Seniors selected for advisory council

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Two Neshoba Central High School students were named to the state Superintendent’s Student Advisory Council, the Mississippi Department of Education announced.

To have two students serve on the council simultaneously is a first for the school district. 

Mary Kate Moran and Sofia Euyoque will serve two-year terms on the council, which includes students in grades 11 and 12 or first-year college members.

Both are seniors at Neshoba Central and members of Dr. Lundy Brantley’s Student Advisory Board.

The two applied for the state council through online applications.

Brantley, Neshoba County’s superintendent of education, was proud of both seniors.

“These two young ladies are so well deserving of this honor,” he said. “Both are on my student advisory and give valuable insight on how to improve our school.”

The students and other members of the state superintendent’s advisory council will act as liaisons between MDE and public-school students from across the state.

Their first meeting is this week through a Zoom session.

More than 300 students from across the state applied for the state superintendent’s council and 163 were selected. They will join the more than 70 students who were selected in 2019.

These students from different backgrounds, school size and regions in Mississippi will be able to share their opinions and offer advice about educational opportunities and policy in Mississippi with Dr. Carey Wright, state superintendent of education.

“You can actually submit problems you see in the school to the advisory council and share ideas you think could improve Mississippi school districts,” Moran said.

Euyoque said the state council uses the same process as Dr. Brantley’s advisory board.

“They are just looking for your opinion on ways to improve schools,” she said.

Euyoque is also on Dr. Brantley’s Strategic Planning Committee along with others including parents from the community.

 “We talk about how we can improve our school and we talk about the goals we want to reach,” she said.

Moran hopes the state council will look at ways to improve virtual learning and address problems associated with a lack of high speed Internet access in homes across the state.

“Today, we obviously are having virtual learning with hybrid schedules,” Moran said. “I think we have realized how many students don’t have access to technology.  It’s not that they don’t have computers, some of their homes don’t have access to Internet because they live so far out in the county.  I think we need to look at how we are distributing Internet in Mississippi.”

Euyoque agreed.

“Personally for now, I do want to see more options for students to get technology to do their online work,” she said. “Every school in Mississippi, elementary through high school, is dealing with the pandemic and learning and doing assignments. As for physical school, diversity is also a big thing. We need representation of every culture and every background.”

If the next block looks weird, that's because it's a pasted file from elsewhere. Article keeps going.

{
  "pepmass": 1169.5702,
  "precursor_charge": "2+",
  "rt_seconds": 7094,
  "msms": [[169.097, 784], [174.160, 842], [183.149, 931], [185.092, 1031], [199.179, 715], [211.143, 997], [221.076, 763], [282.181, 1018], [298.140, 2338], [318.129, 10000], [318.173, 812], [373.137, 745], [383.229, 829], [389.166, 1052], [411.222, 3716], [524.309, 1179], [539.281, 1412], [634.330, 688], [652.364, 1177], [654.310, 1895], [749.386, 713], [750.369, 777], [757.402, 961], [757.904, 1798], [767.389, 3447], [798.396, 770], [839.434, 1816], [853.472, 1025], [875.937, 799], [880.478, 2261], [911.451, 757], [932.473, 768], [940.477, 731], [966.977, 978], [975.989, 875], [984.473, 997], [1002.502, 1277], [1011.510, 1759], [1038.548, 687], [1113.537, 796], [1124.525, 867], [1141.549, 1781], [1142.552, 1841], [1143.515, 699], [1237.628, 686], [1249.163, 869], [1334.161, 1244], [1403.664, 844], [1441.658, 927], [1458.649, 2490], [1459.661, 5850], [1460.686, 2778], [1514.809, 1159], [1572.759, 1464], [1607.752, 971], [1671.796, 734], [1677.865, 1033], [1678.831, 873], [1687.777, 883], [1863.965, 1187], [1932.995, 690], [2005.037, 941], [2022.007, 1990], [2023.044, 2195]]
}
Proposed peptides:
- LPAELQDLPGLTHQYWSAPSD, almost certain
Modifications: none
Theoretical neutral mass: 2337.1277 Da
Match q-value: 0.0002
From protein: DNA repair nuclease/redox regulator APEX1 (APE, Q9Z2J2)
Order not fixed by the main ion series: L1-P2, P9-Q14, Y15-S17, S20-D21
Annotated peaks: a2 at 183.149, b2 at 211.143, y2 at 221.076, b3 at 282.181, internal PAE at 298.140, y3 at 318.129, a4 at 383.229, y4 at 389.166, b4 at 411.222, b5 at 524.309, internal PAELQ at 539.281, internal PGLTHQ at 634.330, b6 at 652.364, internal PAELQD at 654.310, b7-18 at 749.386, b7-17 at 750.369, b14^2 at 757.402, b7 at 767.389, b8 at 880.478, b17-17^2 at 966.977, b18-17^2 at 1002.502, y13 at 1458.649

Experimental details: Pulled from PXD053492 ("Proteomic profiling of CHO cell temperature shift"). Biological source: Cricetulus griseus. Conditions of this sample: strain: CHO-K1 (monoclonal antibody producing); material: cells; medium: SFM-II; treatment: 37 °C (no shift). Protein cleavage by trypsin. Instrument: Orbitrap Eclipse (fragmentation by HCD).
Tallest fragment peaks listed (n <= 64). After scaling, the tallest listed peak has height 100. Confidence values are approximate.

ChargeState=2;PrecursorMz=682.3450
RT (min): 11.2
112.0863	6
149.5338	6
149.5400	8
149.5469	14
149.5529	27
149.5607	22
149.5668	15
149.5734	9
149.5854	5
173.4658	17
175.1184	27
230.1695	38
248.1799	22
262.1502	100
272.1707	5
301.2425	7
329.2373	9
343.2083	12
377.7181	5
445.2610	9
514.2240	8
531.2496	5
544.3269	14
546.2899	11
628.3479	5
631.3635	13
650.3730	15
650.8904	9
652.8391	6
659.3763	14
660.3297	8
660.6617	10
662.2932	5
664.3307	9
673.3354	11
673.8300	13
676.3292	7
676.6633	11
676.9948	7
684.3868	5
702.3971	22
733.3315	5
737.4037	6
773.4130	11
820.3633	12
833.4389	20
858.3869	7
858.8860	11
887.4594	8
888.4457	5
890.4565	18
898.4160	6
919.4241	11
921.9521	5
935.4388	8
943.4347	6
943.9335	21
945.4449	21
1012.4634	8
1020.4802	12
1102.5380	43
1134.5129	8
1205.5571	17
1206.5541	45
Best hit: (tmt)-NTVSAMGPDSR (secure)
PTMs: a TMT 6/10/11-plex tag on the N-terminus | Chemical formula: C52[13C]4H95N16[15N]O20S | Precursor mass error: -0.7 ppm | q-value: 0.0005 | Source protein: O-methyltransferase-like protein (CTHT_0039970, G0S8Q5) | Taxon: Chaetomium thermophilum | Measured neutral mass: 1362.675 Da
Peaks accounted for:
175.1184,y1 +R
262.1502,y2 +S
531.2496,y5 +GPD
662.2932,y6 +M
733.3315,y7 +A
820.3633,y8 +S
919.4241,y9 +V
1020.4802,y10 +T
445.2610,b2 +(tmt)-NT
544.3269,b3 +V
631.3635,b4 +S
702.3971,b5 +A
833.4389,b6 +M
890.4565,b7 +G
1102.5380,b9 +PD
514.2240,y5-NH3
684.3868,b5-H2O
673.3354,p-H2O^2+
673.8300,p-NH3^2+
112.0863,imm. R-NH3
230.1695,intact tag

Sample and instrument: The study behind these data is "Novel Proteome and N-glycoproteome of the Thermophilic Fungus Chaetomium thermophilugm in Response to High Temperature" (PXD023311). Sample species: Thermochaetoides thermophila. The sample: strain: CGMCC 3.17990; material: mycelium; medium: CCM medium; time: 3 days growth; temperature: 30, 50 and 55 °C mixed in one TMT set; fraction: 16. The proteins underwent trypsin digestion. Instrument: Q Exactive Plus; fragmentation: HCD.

Both students agreed that the hybrid schedule does have its good points in preparing them for college life.

“Hybrid is better than completely virtual,” Moran said. 

“Actually, I like it. It is kinda similar to how it will be in college next year. It’s not ideal. We’d rather be here I’m sure.”

Moran said the hybrid schedule teaches students how to manage their time.

“In a lot of my classes, you have assignments due at the end of the week.  They just have to be done by Friday. I think students realize that if you wait until Friday, it’s going to be harder so they are learning how it should be done.”

Euyoque agreed that the hybrid schedule has been a lesson in time management.

 “I am in favor of it because it prepares us for college in an unfortunate way,” she said. 

Both students feel it is very important for all students across the state to have access to the high speed Internet service.

“I’m so excited to see what we are going to talk about on the council and how they are going to put our information to use,” Euyoque said.

Moran is the daughter of Emily and Brett Moran.

At Neshoba Central, she is a member of FBLA, Beta, Mu Alpha Theta, Student Council, Dance Team and National Honor Society.

 Neshoba County’s current Distinguished Young Woman, Moran plans to attend Mississippi State University and study biological sciences and then go to medical school.

She works part time at Ms. Tina’s Studio.

Euyoque is the daughter of Patricia and Jose Euyoque.

At Neshoba, she is a member of Beta, Mu Alpha Theta, Bible Club and FBLA. She is the drum major in the Big Blue Band where she plays clarinet.  She is Student Body president and senior class president.

Euyoque will enroll in a university after graduation where she plans to major either in music performance or music education. 

“I want to be a band director and a teacher,” she said.

 Both Euyoque and Moran are members of Holy Cross Catholic Church.

 “I thoroughly enjoyed meeting with such smart, insightful students last year, and I’m looking forward to hearing from our new members on issues of importance to them,” Wright said. “The public-school students of our state are our clients, and we need to ensure that we provide them with the opportunities they need to be successful. The council also allows students, who wouldn’t normally have the chance to interact, to talk with peers in different areas of our state.”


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